The birds could see the contents of each jar. But they couldn’t see which token the researcher pulled from it. If a jar contained more black tokens, a kea was more likely to pick the hand that had pulled from that jar. In other words, they knew how to improve their odds of getting a treat. “They can use probability,” says Bastos.

Annotate the word problems in the following questions and solve. Use the online answer sheet to record your work and answers.

Annotate the word problems in the following questions and solve. Use the online answer sheet to record your work and answers.

A. Researchers found that wolves have the best chance of catching an elk if 4 wolves hunt together. The optimal group size for hunting a bison is 7 wolves larger than that. How many wolves should hunt together for the best chance of catching a bison?

A. Researchers found that wolves have the best chance of catching an elk if 4 wolves hunt together. The optimal group size for hunting a bison is 7 wolves larger than that. How many wolves should hunt together for the best chance of catching a bison?

B. In January 2020, they counted 94 wolves in Yellowstone National Park. The wolves had divided themselves into 8 packs. What’s the average size of each pack, rounded to the nearest whole number?

B. In January 2020, they counted 94 wolves in Yellowstone National Park. The wolves had divided themselves into 8 packs. What’s the average size of each pack, rounded to the nearest whole number?

C. Would an average-size pack have enough members to hunt a bison? Explain.

C. Would an average-size pack have enough members to hunt a bison? Explain.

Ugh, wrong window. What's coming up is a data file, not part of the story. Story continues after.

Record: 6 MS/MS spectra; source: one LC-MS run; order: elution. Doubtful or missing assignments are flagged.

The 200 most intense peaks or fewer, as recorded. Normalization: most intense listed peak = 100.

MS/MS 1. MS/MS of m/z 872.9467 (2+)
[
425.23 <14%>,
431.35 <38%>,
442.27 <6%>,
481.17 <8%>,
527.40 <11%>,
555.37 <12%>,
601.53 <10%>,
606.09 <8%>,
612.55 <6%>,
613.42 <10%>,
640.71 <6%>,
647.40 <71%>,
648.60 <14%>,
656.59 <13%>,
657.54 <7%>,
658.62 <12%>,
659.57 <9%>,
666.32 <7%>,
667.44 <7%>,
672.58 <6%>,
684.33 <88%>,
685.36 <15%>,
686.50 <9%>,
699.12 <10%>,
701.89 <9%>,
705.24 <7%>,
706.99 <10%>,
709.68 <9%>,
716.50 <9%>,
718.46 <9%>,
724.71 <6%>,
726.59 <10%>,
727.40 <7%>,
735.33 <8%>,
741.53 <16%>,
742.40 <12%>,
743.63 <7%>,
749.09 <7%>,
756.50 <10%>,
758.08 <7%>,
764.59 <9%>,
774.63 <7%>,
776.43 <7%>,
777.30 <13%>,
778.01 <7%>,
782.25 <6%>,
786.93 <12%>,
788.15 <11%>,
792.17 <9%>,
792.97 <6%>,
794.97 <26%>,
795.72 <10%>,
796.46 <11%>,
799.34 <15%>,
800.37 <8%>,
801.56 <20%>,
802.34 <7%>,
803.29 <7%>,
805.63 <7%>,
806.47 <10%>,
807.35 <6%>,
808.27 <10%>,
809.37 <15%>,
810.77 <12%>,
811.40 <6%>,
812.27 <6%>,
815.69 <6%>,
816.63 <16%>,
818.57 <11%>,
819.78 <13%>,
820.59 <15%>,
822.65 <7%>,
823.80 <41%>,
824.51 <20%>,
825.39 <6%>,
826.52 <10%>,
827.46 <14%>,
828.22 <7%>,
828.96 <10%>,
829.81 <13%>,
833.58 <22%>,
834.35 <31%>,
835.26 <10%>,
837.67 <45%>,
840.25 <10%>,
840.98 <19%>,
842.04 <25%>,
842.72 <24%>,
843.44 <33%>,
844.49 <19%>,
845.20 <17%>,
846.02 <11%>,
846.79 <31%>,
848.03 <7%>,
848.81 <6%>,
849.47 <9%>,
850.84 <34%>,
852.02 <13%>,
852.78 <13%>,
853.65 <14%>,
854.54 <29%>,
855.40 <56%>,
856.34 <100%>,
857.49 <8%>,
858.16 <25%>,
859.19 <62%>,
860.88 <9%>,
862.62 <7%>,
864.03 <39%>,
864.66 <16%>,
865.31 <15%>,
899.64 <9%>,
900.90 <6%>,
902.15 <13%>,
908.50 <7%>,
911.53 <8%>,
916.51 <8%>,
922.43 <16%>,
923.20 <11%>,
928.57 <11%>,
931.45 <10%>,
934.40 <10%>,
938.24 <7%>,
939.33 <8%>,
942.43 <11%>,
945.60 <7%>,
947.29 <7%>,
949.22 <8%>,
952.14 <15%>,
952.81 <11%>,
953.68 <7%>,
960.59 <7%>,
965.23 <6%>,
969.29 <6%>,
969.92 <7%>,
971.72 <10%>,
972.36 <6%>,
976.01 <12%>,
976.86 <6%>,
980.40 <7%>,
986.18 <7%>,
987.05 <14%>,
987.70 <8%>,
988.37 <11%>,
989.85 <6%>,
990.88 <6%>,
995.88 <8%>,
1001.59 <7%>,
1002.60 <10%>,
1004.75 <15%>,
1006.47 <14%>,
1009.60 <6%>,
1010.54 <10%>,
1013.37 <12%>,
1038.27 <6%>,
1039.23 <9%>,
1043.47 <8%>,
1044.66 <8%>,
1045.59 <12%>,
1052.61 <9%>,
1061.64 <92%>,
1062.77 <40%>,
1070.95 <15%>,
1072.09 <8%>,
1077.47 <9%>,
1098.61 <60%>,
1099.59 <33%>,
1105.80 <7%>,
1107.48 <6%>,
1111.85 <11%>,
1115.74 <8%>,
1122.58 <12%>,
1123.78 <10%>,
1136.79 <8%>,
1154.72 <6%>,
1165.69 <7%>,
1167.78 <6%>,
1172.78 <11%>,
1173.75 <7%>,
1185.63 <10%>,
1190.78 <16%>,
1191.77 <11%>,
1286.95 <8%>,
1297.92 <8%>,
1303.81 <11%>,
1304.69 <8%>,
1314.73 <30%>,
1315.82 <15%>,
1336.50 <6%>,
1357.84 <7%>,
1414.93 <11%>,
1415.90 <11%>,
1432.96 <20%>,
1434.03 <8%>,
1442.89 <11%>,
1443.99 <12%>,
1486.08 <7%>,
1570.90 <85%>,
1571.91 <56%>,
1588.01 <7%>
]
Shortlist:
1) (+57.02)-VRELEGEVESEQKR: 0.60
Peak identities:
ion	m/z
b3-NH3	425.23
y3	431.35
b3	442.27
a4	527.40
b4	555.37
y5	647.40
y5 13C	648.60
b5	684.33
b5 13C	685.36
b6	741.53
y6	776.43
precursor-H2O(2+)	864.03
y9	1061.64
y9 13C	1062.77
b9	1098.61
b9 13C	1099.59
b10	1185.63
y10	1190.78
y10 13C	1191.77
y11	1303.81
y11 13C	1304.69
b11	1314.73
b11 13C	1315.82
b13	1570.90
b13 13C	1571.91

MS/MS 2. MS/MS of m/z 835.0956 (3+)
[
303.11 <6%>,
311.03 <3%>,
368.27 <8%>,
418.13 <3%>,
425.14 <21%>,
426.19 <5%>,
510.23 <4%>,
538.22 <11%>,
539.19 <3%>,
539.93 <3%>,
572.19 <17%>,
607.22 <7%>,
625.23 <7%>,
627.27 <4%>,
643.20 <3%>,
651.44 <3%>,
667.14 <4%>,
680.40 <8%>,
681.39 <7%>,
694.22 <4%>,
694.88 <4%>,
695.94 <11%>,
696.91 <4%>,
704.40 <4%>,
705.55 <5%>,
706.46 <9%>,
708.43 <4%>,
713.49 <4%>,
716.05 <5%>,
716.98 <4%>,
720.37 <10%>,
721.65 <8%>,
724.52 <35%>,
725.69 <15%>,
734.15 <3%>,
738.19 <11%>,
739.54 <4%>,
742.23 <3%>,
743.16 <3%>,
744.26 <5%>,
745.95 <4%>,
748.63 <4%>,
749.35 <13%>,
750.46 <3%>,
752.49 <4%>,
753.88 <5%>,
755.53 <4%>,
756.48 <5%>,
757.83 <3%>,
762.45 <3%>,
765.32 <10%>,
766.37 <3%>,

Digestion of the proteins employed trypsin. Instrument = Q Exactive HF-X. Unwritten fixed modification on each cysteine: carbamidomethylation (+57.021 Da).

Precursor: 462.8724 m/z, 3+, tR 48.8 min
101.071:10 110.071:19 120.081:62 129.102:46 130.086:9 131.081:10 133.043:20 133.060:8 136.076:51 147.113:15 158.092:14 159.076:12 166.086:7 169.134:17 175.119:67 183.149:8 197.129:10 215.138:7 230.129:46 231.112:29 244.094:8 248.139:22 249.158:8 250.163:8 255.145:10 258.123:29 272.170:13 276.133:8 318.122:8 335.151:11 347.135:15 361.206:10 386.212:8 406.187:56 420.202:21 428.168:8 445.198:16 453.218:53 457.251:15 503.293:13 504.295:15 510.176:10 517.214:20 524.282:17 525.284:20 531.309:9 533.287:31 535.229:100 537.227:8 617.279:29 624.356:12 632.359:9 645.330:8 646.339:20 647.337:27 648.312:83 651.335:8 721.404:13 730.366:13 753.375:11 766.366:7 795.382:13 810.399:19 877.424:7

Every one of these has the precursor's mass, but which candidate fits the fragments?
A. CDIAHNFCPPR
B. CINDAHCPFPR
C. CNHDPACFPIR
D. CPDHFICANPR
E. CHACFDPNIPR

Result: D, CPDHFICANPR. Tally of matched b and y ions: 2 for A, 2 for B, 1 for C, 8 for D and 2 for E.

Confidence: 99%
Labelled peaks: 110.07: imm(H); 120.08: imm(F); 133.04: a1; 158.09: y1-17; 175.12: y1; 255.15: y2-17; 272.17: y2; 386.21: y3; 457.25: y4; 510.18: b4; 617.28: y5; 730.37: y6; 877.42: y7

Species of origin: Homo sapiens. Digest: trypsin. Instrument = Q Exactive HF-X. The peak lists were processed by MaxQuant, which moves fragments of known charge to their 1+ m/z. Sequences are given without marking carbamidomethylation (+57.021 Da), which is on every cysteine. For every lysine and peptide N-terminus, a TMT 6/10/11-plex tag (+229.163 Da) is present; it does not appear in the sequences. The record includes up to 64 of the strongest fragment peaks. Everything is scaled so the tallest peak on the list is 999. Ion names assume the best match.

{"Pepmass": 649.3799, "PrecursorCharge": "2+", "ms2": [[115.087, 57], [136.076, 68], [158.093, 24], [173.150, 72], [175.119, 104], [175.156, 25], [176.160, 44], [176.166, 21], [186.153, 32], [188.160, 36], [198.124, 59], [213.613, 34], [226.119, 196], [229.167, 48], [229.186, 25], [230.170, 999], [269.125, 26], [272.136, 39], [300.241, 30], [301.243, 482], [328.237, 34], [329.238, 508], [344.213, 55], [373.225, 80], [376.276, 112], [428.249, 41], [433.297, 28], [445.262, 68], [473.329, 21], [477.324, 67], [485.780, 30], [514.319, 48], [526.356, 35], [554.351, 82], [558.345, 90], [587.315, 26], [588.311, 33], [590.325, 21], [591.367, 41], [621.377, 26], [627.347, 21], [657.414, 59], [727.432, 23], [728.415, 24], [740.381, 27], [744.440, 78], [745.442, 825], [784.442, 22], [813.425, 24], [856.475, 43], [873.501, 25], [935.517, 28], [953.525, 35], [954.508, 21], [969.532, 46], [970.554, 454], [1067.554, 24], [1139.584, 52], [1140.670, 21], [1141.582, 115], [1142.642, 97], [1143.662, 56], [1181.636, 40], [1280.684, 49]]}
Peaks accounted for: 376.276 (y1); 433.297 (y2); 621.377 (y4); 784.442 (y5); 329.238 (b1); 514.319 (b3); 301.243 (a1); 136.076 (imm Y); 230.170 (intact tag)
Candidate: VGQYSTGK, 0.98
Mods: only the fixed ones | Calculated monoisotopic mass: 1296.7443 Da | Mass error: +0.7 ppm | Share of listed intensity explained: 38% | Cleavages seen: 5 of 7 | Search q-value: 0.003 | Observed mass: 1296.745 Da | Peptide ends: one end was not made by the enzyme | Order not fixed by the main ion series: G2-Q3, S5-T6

A. When a chickadee sees a great gray owl, it usually uses 2 “dee” notes in its alarm call. This owl’s average wingspan is 132 centimeters. On average, chickadees add one dee note for every 50 cm smaller a predator’s wingspan is. What’s the approximate wingspan of the pygmy owl, which causes chickadees to use 4 “dee” notes?

A. When a chickadee sees a great gray owl, it usually uses 2 “dee” notes in its alarm call. This owl’s average wingspan is 132 centimeters. On average, chickadees add one dee note for every 50 cm smaller a predator’s wingspan is. What’s the approximate wingspan of the pygmy owl, which causes chickadees to use 4 “dee” notes?

B. How many “dee” notes would you expect them to make for a Cooper’s hawk with a wingspan of 81 cm?

B. How many “dee” notes would you expect them to make for a Cooper’s hawk with a wingspan of 81 cm?

A. Crofoot placed tracking collars on 25 baboons. They represented 80% of the total number of monkeys in the troop. How many baboons were in the troop, rounded to the nearest whole number?

A. Crofoot placed tracking collars on 25 baboons. They represented 80% of the total number of monkeys in the troop. How many baboons were in the troop, rounded to the nearest whole number?

B. More than  of the monkeys needed to agree for the troop to travel in a particular direction. What is the minimum number of baboons in this troop that need to be on the “winning” side for the group to make a decision?

B. More than  of the monkeys needed to agree for the troop to travel in a particular direction. What is the minimum number of baboons in this troop that need to be on the “winning” side for the group to make a decision?

A. One jar the scientists used was filled with 20 black and 100 orange tokens. What’s the probability of picking a black token, rounded to the nearest percent?

A. One jar the scientists used was filled with 20 black and 100 orange tokens. What’s the probability of picking a black token, rounded to the nearest percent?

B. A second jar had 20 black and 4 orange tokens. What’s the probability of picking a black token, rounded to the nearest percent?

B. A second jar had 20 black and 4 orange tokens. What’s the probability of picking a black token, rounded to the nearest percent?

C. A scientist pulls one token from each jar described above and plays “pick a hand.” Which hand should the kea choose for the best odds of receiving a black token—and a treat?

C. A scientist pulls one token from each jar described above and plays “pick a hand.” Which hand should the kea choose for the best odds of receiving a black token—and a treat?